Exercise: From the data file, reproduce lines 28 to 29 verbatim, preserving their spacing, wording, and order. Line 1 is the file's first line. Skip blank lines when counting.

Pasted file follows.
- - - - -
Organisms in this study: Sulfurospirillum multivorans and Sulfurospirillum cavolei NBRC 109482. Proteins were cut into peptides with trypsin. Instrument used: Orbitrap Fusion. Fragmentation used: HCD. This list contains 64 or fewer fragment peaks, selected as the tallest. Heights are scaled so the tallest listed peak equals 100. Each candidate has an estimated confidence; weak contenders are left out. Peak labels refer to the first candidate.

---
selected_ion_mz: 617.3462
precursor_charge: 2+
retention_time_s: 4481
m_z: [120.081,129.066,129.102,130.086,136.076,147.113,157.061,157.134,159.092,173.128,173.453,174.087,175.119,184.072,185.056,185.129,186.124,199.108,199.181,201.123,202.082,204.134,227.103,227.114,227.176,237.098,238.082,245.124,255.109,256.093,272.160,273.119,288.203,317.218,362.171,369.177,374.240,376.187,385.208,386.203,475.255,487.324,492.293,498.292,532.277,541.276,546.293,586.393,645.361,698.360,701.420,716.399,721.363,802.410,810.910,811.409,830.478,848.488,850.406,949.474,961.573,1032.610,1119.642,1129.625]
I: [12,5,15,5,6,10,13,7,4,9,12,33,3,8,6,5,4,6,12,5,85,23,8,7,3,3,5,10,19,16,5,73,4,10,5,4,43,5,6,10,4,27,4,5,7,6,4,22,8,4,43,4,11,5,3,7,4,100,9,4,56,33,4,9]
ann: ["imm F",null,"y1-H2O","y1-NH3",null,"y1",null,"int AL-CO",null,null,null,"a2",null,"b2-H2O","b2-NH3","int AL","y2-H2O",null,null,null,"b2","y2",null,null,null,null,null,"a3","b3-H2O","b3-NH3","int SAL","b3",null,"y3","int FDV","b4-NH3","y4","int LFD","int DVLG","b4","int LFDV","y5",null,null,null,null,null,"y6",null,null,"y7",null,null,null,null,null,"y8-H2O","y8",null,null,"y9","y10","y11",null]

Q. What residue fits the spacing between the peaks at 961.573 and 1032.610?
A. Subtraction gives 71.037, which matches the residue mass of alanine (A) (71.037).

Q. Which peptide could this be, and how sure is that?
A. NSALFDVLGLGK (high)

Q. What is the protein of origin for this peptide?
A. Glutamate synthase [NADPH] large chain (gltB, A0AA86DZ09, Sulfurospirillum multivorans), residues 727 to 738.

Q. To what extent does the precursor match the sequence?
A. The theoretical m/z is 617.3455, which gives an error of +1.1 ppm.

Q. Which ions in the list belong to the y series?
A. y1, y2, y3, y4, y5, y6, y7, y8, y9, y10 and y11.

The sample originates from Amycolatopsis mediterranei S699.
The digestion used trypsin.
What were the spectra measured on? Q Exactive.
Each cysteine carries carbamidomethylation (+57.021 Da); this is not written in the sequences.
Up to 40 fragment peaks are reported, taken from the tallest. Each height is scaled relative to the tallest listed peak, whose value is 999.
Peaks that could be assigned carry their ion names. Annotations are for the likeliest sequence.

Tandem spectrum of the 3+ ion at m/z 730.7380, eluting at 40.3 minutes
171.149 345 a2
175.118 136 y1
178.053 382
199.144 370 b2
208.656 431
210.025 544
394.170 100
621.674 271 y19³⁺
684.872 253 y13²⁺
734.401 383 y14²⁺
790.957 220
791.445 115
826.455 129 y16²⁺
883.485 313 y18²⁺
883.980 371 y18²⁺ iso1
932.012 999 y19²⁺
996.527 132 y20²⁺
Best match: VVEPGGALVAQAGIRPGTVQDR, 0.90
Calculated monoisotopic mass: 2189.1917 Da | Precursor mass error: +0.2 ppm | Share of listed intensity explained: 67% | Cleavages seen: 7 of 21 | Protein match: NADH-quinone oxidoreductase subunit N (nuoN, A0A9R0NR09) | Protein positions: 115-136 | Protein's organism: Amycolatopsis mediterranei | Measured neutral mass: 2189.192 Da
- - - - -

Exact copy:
178.053 382
199.144 370 b2